Another reason that judges prefer that you settle your case out of court is that it’s a long, grueling, and dull task for a judge to sit on the bench and watch parents and their lawyers spew vitriol at each other for several hours. Judges hate to do this. (You’d also probably hate to sit on a bench for several hours and listen to parents bash each other.) Many courts have very crowded, busy dockets, and judges are grateful if you don’t take up more of their time just because you hate your ex-spouse.
3. Judges generally prefer that the child be given as much time with each parent as possible.
Unless one parent is abusive or unfit (see more about this below) the judge will want the child to spend a great deal of time with both parents.
4. Judges prefer that parents cooperate with each other.
A number of studies have shown that when there is a great deal of acrimony and fighting between divorced or separated parents, this fighting causes significant harm to the child for many years to come. (For an example of one such study, click here.)
Sometimes, a judge will grant custody to the parent who the judge perceives to be more cooperative. If you do not cooperate with the other parent, you could lose custody.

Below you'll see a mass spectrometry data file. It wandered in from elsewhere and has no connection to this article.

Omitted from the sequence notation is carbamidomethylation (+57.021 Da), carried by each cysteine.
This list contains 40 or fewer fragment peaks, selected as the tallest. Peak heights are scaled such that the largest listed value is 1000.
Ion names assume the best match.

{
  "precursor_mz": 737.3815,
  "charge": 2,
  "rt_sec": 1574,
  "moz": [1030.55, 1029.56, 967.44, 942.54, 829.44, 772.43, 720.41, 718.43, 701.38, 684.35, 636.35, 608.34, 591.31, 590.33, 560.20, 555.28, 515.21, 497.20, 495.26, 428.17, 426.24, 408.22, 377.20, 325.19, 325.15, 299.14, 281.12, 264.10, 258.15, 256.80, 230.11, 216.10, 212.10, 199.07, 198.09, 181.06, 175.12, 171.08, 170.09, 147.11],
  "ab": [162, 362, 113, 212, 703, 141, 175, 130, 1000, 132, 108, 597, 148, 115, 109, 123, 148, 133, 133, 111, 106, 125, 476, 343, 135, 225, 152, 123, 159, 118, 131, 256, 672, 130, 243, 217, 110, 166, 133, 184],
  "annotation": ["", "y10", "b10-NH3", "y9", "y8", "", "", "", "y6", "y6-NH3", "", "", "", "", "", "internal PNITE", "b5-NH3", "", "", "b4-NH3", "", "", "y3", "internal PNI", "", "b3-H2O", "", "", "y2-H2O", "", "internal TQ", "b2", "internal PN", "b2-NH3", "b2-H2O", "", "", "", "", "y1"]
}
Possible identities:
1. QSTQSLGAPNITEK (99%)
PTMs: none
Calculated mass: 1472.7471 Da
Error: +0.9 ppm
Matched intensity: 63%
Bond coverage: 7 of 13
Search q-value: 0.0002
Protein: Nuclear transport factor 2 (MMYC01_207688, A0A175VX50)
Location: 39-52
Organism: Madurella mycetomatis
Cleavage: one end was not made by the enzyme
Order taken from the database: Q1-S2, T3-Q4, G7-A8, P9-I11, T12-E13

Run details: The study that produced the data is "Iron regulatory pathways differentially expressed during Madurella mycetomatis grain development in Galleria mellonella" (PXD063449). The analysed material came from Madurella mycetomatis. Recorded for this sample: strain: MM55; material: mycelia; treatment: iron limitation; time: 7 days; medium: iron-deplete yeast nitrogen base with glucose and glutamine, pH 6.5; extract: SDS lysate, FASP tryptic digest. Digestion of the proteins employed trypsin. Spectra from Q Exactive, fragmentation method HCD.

5. Some criminal convictions will disqualify you from gaining custody.
There are a number of crimes where “a court shall not award custody or guardianship of a child to any person who has been convicted” of the crime. Most of these crimes have to do with child abuse. To see a list of criminal convictions which will cause you to lose custody, click here and scroll down to paragraph D.
If a parent possesses one or more specific characteristics, there is a “rebuttable presumption” that the parent is unfit. For example, if the parent has been convicted of certain crimes or is living with a person convicted of those crimes, there is a rebuttable presumption that a parent is unfit. There is also a rebuttable presumption that a parent is unfit if the parent is alcohol- or drug-dependent and can be reasonably expected to inflict serious harm on himself or another person.